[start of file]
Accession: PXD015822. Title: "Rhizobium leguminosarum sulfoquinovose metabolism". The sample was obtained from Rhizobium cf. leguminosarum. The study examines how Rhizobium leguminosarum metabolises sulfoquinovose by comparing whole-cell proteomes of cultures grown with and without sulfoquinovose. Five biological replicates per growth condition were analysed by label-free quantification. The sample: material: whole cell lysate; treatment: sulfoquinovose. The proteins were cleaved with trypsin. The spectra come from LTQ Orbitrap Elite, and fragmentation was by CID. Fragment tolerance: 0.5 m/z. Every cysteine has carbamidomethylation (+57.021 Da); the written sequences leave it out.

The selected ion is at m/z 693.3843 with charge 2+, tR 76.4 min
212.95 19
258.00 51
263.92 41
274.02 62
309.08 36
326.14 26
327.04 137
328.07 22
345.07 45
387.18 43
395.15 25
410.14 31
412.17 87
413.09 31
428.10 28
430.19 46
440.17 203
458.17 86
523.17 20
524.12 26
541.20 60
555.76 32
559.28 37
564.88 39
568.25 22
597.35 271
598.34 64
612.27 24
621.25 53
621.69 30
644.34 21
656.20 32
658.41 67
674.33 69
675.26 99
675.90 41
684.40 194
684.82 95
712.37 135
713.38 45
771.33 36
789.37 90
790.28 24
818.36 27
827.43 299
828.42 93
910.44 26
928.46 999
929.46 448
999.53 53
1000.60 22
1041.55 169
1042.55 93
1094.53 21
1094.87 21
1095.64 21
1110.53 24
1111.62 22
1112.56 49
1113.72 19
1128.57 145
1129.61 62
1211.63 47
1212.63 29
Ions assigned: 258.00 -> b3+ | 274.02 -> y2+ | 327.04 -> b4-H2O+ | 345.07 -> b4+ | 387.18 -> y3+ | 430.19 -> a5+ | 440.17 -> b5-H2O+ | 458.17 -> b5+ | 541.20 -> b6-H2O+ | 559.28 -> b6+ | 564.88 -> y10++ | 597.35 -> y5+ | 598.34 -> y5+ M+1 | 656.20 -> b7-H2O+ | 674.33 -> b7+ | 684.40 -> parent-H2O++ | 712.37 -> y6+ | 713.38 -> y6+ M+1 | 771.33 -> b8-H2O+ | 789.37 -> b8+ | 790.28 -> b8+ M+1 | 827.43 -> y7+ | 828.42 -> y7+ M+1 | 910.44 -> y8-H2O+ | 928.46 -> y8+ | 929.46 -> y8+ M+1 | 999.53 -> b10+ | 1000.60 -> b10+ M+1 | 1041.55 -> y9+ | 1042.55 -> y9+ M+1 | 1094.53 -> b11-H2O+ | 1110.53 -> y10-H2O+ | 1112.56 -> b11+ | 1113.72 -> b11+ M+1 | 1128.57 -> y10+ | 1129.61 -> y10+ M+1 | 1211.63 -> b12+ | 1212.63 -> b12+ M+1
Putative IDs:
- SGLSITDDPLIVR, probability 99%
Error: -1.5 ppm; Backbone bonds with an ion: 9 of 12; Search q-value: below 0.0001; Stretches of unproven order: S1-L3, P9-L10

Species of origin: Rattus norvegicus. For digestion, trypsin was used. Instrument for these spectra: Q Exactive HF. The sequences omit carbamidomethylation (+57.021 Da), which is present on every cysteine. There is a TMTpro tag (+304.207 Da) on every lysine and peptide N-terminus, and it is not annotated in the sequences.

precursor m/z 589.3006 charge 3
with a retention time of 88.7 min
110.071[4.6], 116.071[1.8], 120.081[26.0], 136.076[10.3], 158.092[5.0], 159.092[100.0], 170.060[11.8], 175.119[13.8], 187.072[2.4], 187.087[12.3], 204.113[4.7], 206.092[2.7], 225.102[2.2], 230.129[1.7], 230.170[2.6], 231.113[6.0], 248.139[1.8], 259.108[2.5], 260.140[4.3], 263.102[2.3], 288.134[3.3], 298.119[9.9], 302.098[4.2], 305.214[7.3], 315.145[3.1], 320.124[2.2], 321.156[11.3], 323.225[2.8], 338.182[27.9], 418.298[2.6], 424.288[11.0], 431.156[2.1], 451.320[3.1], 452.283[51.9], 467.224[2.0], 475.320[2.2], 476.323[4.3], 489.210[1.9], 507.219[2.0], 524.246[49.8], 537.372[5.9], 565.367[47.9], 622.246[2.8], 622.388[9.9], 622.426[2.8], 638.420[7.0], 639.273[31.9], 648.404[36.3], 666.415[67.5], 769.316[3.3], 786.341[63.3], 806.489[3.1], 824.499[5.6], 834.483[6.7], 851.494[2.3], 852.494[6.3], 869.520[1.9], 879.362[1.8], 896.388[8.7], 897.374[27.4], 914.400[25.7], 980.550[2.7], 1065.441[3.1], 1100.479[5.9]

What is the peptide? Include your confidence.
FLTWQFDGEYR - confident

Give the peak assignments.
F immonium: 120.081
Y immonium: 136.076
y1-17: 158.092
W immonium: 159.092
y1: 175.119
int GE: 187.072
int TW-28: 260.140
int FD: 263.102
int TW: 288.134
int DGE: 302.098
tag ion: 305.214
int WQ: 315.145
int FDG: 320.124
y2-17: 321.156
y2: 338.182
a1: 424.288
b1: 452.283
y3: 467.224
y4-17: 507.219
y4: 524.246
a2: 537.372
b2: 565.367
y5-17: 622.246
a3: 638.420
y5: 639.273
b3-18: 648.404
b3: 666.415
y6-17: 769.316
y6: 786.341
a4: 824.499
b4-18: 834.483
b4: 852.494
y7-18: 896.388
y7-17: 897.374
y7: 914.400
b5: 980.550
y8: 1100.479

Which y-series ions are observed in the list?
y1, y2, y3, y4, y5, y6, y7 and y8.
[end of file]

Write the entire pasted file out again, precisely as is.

Accession: PXD015822. Title: "Rhizobium leguminosarum sulfoquinovose metabolism". The sample was obtained from Rhizobium cf. leguminosarum. The study examines how Rhizobium leguminosarum metabolises sulfoquinovose by comparing whole-cell proteomes of cultures grown with and without sulfoquinovose. Five biological replicates per growth condition were analysed by label-free quantification. The sample: material: whole cell lysate; treatment: sulfoquinovose. The proteins were cleaved with trypsin. The spectra come from LTQ Orbitrap Elite, and fragmentation was by CID. Fragment tolerance: 0.5 m/z. Every cysteine has carbamidomethylation (+57.021 Da); the written sequences leave it out.

The selected ion is at m/z 693.3843 with charge 2+, tR 76.4 min
212.95 19
258.00 51
263.92 41
274.02 62
309.08 36
326.14 26
327.04 137
328.07 22
345.07 45
387.18 43
395.15 25
410.14 31
412.17 87
413.09 31
428.10 28
430.19 46
440.17 203
458.17 86
523.17 20
524.12 26
541.20 60
555.76 32
559.28 37
564.88 39
568.25 22
597.35 271
598.34 64
612.27 24
621.25 53
621.69 30
644.34 21
656.20 32
658.41 67
674.33 69
675.26 99
675.90 41
684.40 194
684.82 95
712.37 135
713.38 45
771.33 36
789.37 90
790.28 24
818.36 27
827.43 299
828.42 93
910.44 26
928.46 999
929.46 448
999.53 53
1000.60 22
1041.55 169
1042.55 93
1094.53 21
1094.87 21
1095.64 21
1110.53 24
1111.62 22
1112.56 49
1113.72 19
1128.57 145
1129.61 62
1211.63 47
1212.63 29
Ions assigned: 258.00 -> b3+ | 274.02 -> y2+ | 327.04 -> b4-H2O+ | 345.07 -> b4+ | 387.18 -> y3+ | 430.19 -> a5+ | 440.17 -> b5-H2O+ | 458.17 -> b5+ | 541.20 -> b6-H2O+ | 559.28 -> b6+ | 564.88 -> y10++ | 597.35 -> y5+ | 598.34 -> y5+ M+1 | 656.20 -> b7-H2O+ | 674.33 -> b7+ | 684.40 -> parent-H2O++ | 712.37 -> y6+ | 713.38 -> y6+ M+1 | 771.33 -> b8-H2O+ | 789.37 -> b8+ | 790.28 -> b8+ M+1 | 827.43 -> y7+ | 828.42 -> y7+ M+1 | 910.44 -> y8-H2O+ | 928.46 -> y8+ | 929.46 -> y8+ M+1 | 999.53 -> b10+ | 1000.60 -> b10+ M+1 | 1041.55 -> y9+ | 1042.55 -> y9+ M+1 | 1094.53 -> b11-H2O+ | 1110.53 -> y10-H2O+ | 1112.56 -> b11+ | 1113.72 -> b11+ M+1 | 1128.57 -> y10+ | 1129.61 -> y10+ M+1 | 1211.63 -> b12+ | 1212.63 -> b12+ M+1
Putative IDs:
- SGLSITDDPLIVR, probability 99%
Error: -1.5 ppm; Backbone bonds with an ion: 9 of 12; Search q-value: below 0.0001; Stretches of unproven order: S1-L3, P9-L10

Species of origin: Rattus norvegicus. For digestion, trypsin was used. Instrument for these spectra: Q Exactive HF. The sequences omit carbamidomethylation (+57.021 Da), which is present on every cysteine. There is a TMTpro tag (+304.207 Da) on every lysine and peptide N-terminus, and it is not annotated in the sequences.

precursor m/z 589.3006 charge 3
with a retention time of 88.7 min
110.071[4.6], 116.071[1.8], 120.081[26.0], 136.076[10.3], 158.092[5.0], 159.092[100.0], 170.060[11.8], 175.119[13.8], 187.072[2.4], 187.087[12.3], 204.113[4.7], 206.092[2.7], 225.102[2.2], 230.129[1.7], 230.170[2.6], 231.113[6.0], 248.139[1.8], 259.108[2.5], 260.140[4.3], 263.102[2.3], 288.134[3.3], 298.119[9.9], 302.098[4.2], 305.214[7.3], 315.145[3.1], 320.124[2.2], 321.156[11.3], 323.225[2.8], 338.182[27.9], 418.298[2.6], 424.288[11.0], 431.156[2.1], 451.320[3.1], 452.283[51.9], 467.224[2.0], 475.320[2.2], 476.323[4.3], 489.210[1.9], 507.219[2.0], 524.246[49.8], 537.372[5.9], 565.367[47.9], 622.246[2.8], 622.388[9.9], 622.426[2.8], 638.420[7.0], 639.273[31.9], 648.404[36.3], 666.415[67.5], 769.316[3.3], 786.341[63.3], 806.489[3.1], 824.499[5.6], 834.483[6.7], 851.494[2.3], 852.494[6.3], 869.520[1.9], 879.362[1.8], 896.388[8.7], 897.374[27.4], 914.400[25.7], 980.550[2.7], 1065.441[3.1], 1100.479[5.9]

What is the peptide? Include your confidence.
FLTWQFDGEYR - confident

Give the peak assignments.
F immonium: 120.081
Y immonium: 136.076
y1-17: 158.092
W immonium: 159.092
y1: 175.119
int GE: 187.072
int TW-28: 260.140
int FD: 263.102
int TW: 288.134
int DGE: 302.098
tag ion: 305.214
int WQ: 315.145
int FDG: 320.124
y2-17: 321.156
y2: 338.182
a1: 424.288
b1: 452.283
y3: 467.224
y4-17: 507.219
y4: 524.246
a2: 537.372
b2: 565.367
y5-17: 622.246
a3: 638.420
y5: 639.273
b3-18: 648.404
b3: 666.415
y6-17: 769.316
y6: 786.341
a4: 824.499
b4-18: 834.483
b4: 852.494
y7-18: 896.388
y7-17: 897.374
y7: 914.400
b5: 980.550
y8: 1100.479

Which y-series ions are observed in the list?
y1, y2, y3, y4, y5, y6, y7 and y8.